**5 Hz,**which satisfies the eigen frequency measurement of most FOGs. A theoretical model of the method gives a good explanation of the experimental results. The method is simple, low-cost, and easy to implement. In addition, it can greatly improve the accuracy of the eigen frequency measurement without needing additional hardware for existing gyro systems.

## 1.

## Introduction

Fiber optic gyroscopes (FOGs) are well known as sensors for rotation, which are based on Sagnac effect,^{1} and have been under development for a number of years to meet a wide range of performance requirements.^{2}^{,}^{3}

The eigen frequency is a key parameter of an FOG, as it is essentially defined by the optical path length of the fiber sensing coil. Many sources of rate-output errors are reduced or effectively eliminated by operating the bias modulation at the eigen frequency.^{4}5.6.^{–}^{7} Establishing an accurate measurement of eigen frequency has been challenging. Existing approaches include the direct measurement methods based on the symmetrical square-wave bias modulation,^{8}^{,}^{9} asymmetrical, square-wave bias modulation,^{10}^{,}^{11} and techniques based on servo control using an eigen frequency detector.^{12}13.^{–}^{14} The measurement accuracy of former methods was limited by the signal quality of the square-wave, and the latter methods were also limited because of their complexity and cost.

This paper presents a new method for eigen frequency measurement, based on employing the square-wave, over-bias modulation with double eigen frequency. The approach is simple, low-cost, and easy to implement. The Ref. 15 validated the feasibility of the square-wave bias modulation with double eigen frequency primitively, but the obtained performances are not comparable with the present realization in terms of accuracy. In contrast to the approach in Ref. 15, the proposed method makes use of over-bias modulation by adjusting modulation phase depth, and hence, higher accuracy is obtained. In addition, a theoretical model is proposed for describing the relationship between the measurement accuracy and parameters of the bias modulation square-wave.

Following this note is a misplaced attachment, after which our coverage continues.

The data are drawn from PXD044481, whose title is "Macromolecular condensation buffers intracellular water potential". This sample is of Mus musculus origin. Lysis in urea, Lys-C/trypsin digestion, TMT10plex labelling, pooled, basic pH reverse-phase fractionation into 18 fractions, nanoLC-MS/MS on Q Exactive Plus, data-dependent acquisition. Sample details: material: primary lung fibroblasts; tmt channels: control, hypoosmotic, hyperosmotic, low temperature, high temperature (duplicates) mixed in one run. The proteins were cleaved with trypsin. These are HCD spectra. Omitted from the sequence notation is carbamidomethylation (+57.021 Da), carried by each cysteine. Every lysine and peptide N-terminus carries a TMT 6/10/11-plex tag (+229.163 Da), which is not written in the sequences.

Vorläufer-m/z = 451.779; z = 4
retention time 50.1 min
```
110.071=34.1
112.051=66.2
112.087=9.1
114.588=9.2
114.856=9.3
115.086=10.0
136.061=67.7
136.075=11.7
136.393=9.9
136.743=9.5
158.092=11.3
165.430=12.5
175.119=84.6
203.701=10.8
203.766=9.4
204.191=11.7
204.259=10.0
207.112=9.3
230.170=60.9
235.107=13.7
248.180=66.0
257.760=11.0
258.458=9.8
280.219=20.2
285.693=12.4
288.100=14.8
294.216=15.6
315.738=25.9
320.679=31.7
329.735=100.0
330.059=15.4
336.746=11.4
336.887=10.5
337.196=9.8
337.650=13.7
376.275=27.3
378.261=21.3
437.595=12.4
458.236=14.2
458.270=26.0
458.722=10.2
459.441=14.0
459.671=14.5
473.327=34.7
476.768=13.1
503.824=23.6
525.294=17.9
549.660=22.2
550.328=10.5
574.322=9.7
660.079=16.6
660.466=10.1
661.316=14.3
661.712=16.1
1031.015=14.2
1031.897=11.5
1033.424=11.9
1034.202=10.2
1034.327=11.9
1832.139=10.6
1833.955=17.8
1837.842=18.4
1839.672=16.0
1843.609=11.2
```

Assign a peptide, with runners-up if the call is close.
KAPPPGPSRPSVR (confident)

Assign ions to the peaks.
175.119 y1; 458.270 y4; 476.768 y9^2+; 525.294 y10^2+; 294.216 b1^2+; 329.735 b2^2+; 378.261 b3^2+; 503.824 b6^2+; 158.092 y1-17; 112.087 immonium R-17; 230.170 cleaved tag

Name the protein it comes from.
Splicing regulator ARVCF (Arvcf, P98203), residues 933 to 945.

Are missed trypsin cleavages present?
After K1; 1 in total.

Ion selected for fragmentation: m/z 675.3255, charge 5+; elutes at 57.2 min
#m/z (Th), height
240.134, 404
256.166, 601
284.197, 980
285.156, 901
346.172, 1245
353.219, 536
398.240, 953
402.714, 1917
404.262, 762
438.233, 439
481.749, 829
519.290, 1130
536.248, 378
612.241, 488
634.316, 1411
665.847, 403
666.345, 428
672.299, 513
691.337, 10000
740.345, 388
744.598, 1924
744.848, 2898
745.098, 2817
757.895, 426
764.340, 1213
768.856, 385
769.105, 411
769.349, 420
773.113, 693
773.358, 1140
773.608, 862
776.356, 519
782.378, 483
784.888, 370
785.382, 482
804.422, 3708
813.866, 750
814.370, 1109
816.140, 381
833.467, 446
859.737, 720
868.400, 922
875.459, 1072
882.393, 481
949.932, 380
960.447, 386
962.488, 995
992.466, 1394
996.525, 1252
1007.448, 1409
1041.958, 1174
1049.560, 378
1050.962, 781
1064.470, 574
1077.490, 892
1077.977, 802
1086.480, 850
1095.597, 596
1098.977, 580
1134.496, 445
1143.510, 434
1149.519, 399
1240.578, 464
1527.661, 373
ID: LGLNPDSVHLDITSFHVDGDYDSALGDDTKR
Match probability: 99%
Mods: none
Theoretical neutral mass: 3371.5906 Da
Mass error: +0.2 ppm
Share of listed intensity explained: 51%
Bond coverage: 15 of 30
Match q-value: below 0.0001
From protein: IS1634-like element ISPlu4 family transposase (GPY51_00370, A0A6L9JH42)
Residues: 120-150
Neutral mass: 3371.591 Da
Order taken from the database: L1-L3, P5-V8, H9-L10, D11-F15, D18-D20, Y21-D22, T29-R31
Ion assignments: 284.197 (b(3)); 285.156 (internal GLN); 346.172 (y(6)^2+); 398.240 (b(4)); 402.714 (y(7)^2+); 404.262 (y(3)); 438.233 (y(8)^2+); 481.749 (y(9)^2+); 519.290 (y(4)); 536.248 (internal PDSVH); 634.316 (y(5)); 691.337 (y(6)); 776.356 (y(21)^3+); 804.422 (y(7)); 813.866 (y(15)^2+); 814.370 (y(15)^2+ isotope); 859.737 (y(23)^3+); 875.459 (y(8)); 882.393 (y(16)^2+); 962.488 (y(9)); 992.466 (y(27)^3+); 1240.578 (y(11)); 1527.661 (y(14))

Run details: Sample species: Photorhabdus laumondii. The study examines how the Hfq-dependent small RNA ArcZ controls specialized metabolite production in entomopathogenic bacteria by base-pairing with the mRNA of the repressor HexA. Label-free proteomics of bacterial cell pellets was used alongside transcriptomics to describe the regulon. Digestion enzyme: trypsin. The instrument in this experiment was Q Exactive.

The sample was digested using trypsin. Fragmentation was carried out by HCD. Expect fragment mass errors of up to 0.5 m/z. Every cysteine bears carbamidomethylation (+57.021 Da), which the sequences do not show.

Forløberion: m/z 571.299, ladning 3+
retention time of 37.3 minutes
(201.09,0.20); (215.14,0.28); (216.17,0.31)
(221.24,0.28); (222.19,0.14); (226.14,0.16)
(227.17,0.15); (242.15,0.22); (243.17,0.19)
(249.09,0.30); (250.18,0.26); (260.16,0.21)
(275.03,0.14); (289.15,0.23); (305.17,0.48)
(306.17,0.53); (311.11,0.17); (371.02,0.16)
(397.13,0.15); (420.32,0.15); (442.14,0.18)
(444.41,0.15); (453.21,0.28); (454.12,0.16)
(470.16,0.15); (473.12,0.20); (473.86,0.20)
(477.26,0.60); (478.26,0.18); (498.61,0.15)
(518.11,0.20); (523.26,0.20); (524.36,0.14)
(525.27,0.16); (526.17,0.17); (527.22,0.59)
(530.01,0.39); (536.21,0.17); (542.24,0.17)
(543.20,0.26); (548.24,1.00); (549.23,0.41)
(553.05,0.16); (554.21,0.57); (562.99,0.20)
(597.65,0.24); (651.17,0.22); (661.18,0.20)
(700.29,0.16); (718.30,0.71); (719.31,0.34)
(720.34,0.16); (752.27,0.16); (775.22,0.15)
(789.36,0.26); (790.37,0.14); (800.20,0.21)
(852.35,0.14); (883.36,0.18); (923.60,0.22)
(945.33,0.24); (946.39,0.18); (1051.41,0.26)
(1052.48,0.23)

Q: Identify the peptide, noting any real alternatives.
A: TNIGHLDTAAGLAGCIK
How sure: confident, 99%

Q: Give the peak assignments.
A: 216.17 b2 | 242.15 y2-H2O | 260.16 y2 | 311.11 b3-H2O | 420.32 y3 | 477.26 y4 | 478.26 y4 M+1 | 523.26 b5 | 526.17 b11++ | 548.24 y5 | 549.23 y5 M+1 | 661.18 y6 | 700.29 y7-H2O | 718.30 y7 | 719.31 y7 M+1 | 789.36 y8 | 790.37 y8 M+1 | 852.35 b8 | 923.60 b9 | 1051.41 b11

The paper is organized as follows. Section 2 introduces the measurement principle including the basic idea of the measurement, experimental setup, and experiment results. In Sec. 3, a theoretical model of the method is presented. A comparison between theoretical and experimental results is given in Sec. 4. The last section concludes this paper.

## 2.

## Principle of Measurement

## 2.1.

### Basic Measurement

The method exploits the bias modulation square-wave with double eigen frequency for the phase modulator. Assuming the eigen frequency of a fiber sensing coil is ${f}_{p}=1/2\tau $, where $\tau $ is the propagation time of light in the sensing coil, the frequency of the bias modulation square-wave is ${f}_{m}=1/{T}_{m}$, where the modulated square-wave cycle is ${T}_{m}$, duty cycle is 50%, and modulation phase depth is ${\mathrm{\Phi}}_{m}(t)$. A phase difference between the clockwise (CW) light and counter-clockwise (CCW) light propagating phase in the fiber sensing coil can be expressed as:

According to the Sagnac effect of a FOG, the output of an optical detector ${V}_{\mathrm{pd}}(t)$ is given by:

## (2)

$${V}_{\mathrm{pd}}(t)={V}_{0}\{1+\mathrm{cos}[{\varphi}_{s}+\mathrm{\Delta}{\varphi}_{m}(t)]\},$$## 2.1.1.

#### First case: Modulation frequency ${\mathsf{f}}_{\mathsf{m}}<\mathsf{double}\text{\hspace{0.17em}}\mathsf{e}\mathsf{igen}\text{\hspace{0.17em}}\mathsf{frequencies}\text{\hspace{0.17em}}{\mathsf{f}}_{\mathsf{p}}$

When the modulation frequency ${f}_{m}$ is less than double eigen frequency ${f}_{p}$, the phase and the retardation relations of the two beams of light are shown below in Fig. 1(a)–1(c).

If the optical fiber coil is stationary, ${\mathrm{\Phi}}_{s}=0$ and the ${V}_{\mathrm{pd}}(t)$ are obtained as shown in Fig. 1(d); the specific expression is:

## (3)